It is now the time of year that I have come to refer to as the tipping point. This is the point when the weather is heating up at what appears to be a few degrees every day, and has an inverse relationship to the amount of activity that goes on in town. I am hesitant to admit that it is summer quite yet, in that I am not yet sweating bullets and forced to sleep with a soaked sheet draped over my naked body for protection from the deadly heat waves trapped inside my oven-turned house, yet it is most certainly getting there.
In one of my many efforts to counteract the feeling of worthlessness that such a raise in temperature and a drop in anything productive tends to engender, I decided to hold a SIDA (French acronym for AIDS) candlelight vigilante at the Dar Chebab last Thursday. Despite my procrastination in advertising for this event, there was a remarkable turnout, and it ended up being a big success.
With a focus on empathy for victims of HIV/AIDS, we started things out with several activities that involved having a volunteer, or volunteers, needing to accomplish a task that required the assistance of audience members for its accomplishment. I always enjoy such activities in that the message pretty much speaks for itself and requires little explanation and analysis in Darija. My favorite of these activities entails taking 3 volunteers from the audience out of the room, and asking the audience members to pick an object in which the volunteers must locate as they come in one by one. When the first volunteer enters, the spectators are instructed to “boo” loudly and obnoxiously (was glad to help with this part) when he/she gets farther to the object, and do nothing when he/she gets farther away. With the second person, people are instructed to “boo” when he/she gets farther, and applaud when he/she gets closer. Finally, with the third person, people are told to cheer him or her on when going towards the object, and provide no negative feedback when going away from it. Gotta love an activity that involves being noisy to make a point.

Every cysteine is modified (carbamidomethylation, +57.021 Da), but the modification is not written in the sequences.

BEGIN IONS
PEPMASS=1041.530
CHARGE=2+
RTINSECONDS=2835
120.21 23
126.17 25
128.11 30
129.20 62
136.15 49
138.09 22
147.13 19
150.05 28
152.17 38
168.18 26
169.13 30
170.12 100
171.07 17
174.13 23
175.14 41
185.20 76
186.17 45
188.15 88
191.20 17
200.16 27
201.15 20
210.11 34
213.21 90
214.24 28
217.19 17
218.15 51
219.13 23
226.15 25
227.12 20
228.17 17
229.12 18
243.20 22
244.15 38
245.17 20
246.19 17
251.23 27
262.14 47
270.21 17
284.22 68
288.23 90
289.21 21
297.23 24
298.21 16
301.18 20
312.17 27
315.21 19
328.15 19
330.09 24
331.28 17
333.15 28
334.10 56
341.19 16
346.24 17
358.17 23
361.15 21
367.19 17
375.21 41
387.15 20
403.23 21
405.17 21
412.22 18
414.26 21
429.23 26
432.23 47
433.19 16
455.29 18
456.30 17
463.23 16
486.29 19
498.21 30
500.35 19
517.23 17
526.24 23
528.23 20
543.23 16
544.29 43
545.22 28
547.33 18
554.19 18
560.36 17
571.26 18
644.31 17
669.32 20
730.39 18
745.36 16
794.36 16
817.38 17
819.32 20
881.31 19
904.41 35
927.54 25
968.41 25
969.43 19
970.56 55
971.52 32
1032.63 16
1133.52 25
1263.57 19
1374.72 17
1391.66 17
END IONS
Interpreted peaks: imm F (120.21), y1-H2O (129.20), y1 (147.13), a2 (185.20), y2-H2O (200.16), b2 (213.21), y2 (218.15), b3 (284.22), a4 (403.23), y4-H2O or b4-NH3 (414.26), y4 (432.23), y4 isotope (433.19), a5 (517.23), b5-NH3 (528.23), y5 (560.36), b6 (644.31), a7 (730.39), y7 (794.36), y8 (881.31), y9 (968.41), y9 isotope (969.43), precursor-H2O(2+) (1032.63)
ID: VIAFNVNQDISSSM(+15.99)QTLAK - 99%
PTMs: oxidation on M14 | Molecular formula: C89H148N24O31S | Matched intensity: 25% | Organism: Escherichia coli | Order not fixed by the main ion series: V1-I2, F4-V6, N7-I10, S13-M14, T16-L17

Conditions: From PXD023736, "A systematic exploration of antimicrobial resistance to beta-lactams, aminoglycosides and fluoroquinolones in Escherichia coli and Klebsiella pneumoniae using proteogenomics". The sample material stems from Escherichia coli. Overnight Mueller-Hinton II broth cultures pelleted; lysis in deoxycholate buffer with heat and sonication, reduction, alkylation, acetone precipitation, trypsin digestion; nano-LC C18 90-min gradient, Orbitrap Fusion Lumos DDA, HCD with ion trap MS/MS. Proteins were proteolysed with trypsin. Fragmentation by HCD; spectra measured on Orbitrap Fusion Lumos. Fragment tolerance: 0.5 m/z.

This was followed by an incredible presentation from my favorite counterpart Merium, the Mudira (principle figure) the Dar Taliba (girls center). Entirely on her own she made up a game similar to “hot potato”, which involved passing a ball of multiple sheets of paper, each with a trivia question about an AIDS/HIV fact (i.e. “How can HIV be transferred?) around in a circle with music playing. Whenever the music stopped, whoever was holding the ball at that time would have to read a question out loud and attempt to answer it, with the audience adding to and critiquing the response as needed. It was probably the most captivating and information heavy activity I have witnessed since being here.
As for the candlelight vigilant itself, it all went according to our last minute haphazard plan. We created an AIDS ribbon in the gravel outside the Dar Chebab, handed out the candles, lit them for the kids, and walla, instant AIDS memorial. Despite it being short lived, it made for a great photo-op and the seemed to be rewarding for the kids. Inchallah, this can be something that future generations of PCV’s and community leaders can continue in the future.
Aside from the vigilante and occasional classes (which have been increasingly wearing thin given the time of year, and the cramming for the high school exams being carried out by my students), the past month has been pretty laid back. Indeed, it is the time of year that for me consists of the accomplishment of personal tasks, continued exploration of my surroundings here (which will not come to an end until my service does), and excessive amounts of relaxation. It is also time for me to begin finalizing my plans for summer travel to Spain, along with post PC travel through West Africa.
Oh, how I will miss my Moroccan summer schedule (along with my Moroccan life “schedule” for that matter). Until next time...